In 2010, a group of retired generals published “Too Fat to Fight,” a report sounding the alarm on how diet-related conditions threaten America’s fitness on the battlefield. As we search for treatments and a vaccine for the coronavirus, we should also be talking about making Americans more fit to fight this and future pandemics at home.


Ms. Teicholz is a science journalist and the executive director of the Nutrition Coalition.


https://www.wsj.com/articles/a-low-...oll-11590811260


[Article is a full across, almost 3/4 page in Review, with the large, full-color "bread" graphic centered]

Last edited by JEY100 : Sat, May-30-20 at 06:49.
Reply With Quote
  #3   ^
Old Sat, May-30-20, 05:15
Demi's Avatar
Demi Demi is offline
Posts: 22,981
 
Plan: Keto/IF
Stats: 217/191/160 Female 5'10"
BF:
Progress: 46%
Location: UK
Default

Thanks Janet!
Reply With Quote
  #4   ^
Old Mon, Jun-01-20, 02:58
Demi's Avatar
Demi Demi is offline
Posts: 22,981
 
Plan: Keto/IF
Stats: 217/191/160 Female 5'10"
BF:
Progress: 46%
Location: UK
Default

Nina has now posted the article with full links on The Nutrition Coalition, and with a request to share:

Op-ed: To be less vulnerable to this + future pandemics, we must talk about "not only the masks that go over our mouths but the food that goes into them" Obesity, diabetes, etc. inc. vulnerability to #Covid, yet the gov't is ignoring the latest science

https://www.nutritioncoalition.us/n...-pandemics-toll
Reply With Quote
  #5   ^
Old Tue, Jun-02-20, 02:09
Demi's Avatar
Demi Demi is offline
Posts: 22,981
 
Plan: Keto/IF
Stats: 217/191/160 Female 5'10"
BF:
Progress: 46%
Location: UK
Default

Quote:
Nutrition the best medicine to safeguard from pandemics

Nina Teicholz addresses the elephant in the room during the COVID-19 crisis — good nutrition boosts immune systems and wards off chronic illnesses.


For months, we’ve been asked to stay in our homes, reduce contact with others, avoid touching our faces, wipe down surfaces, wear masks (or don’t wear masks?), shutter businesses, close down schools and more, all in response to the global COVID-19 pandemic.

Now, as our country seeks lift some of these restrictions and look ahead to what the “new normal” might be, I have found myself wondering why has diet and nutrition not come into the conversation about how we can protect ourselves from illness?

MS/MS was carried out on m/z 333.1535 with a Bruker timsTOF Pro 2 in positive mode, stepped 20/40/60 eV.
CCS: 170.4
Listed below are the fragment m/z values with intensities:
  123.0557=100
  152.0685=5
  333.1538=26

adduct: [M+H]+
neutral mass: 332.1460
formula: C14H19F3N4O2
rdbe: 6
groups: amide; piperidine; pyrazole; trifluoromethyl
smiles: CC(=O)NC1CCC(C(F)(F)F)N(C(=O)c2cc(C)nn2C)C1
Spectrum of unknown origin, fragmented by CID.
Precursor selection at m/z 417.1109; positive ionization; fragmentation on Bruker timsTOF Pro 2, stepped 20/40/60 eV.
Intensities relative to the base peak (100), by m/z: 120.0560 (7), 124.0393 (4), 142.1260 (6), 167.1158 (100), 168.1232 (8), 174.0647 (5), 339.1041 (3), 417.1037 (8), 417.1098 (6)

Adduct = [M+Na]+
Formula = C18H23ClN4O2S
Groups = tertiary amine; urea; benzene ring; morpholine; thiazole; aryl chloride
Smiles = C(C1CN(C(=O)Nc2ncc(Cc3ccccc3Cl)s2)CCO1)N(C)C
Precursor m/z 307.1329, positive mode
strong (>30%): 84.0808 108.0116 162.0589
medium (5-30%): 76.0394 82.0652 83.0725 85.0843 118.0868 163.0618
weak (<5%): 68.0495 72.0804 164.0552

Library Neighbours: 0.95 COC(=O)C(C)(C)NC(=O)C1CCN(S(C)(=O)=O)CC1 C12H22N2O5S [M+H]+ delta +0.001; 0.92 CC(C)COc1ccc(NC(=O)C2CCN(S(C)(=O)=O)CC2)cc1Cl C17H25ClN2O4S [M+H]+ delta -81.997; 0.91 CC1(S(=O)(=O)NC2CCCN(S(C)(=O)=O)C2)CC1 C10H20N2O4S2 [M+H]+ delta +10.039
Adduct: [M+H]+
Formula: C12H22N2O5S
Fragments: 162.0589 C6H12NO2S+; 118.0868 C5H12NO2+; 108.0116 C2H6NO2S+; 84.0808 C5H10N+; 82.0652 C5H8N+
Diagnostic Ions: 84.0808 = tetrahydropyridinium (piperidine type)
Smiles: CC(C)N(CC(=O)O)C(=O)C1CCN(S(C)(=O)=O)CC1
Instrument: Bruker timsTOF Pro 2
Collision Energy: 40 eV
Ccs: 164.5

Now it has, thanks to Nina Teicholz. She has never been afraid to take on the medical and nutritional community and challenge the well-indoctrinated notion that plant-based diets are king and animal fats and proteins are bad.

As the executive director of the Nutrition Coalition, Teicholz recently published an op-ed in The Wall Street Journal titled, “A low-carb strategy for fighting the pandemic’s toll.”

This article is the antidote to the activist op-eds which cite meat-eating and animal agriculture as the causes for pandemics like this one. I believe it should be shared far and wide to help educate consumers about the benefits of meat-centered diets.

Teicholz writes, “The coronavirus has added a brutal exclamation point to America’s pervasive ill health. Americans with obesity, diabetes, heart disease and other diet-related diseases are about three times more likely to suffer worsened outcomes from Covid-19, including death.

“Had we flattened the still-rising curves of these conditions, it’s quite possible that our fight against the virus would today look very different. To combat this and future pandemics, we need to talk about not only the masks that go over our mouths, but the food that goes into them.”

Teicholz criticizes the Dietary Guidelines for Americans, saying, “Next month, an expert committee will issue its advisory report on the federal government’s official dietary guidelines for the next five years. First published in 1980, the guidelines are meant to encourage healthy eating, but they have self-evidently failed to stem the ever-rising rates of obesity, diabetes and other chronic diseases in the U.S.”

Her suggestion to addressing our nation’s expanding waistline — eat more meat, dairy and eggs.

She says, “Pills and surgery can treat the symptoms of such conditions, but diet-related problems require diet-related solutions. The good news is that changes in diet can start to reverse these conditions in a matter of weeks.

“In one controlled trial at the University of Indiana involving 262 adults with Type 2 diabetes, 56% were able to reverse their diagnosis by following a very low-carbohydrate diet, with support from a mobile app, in just 10 weeks. The results of this continuing study have been sustained for two years, with more than half the study population remaining free of a diabetes diagnosis.”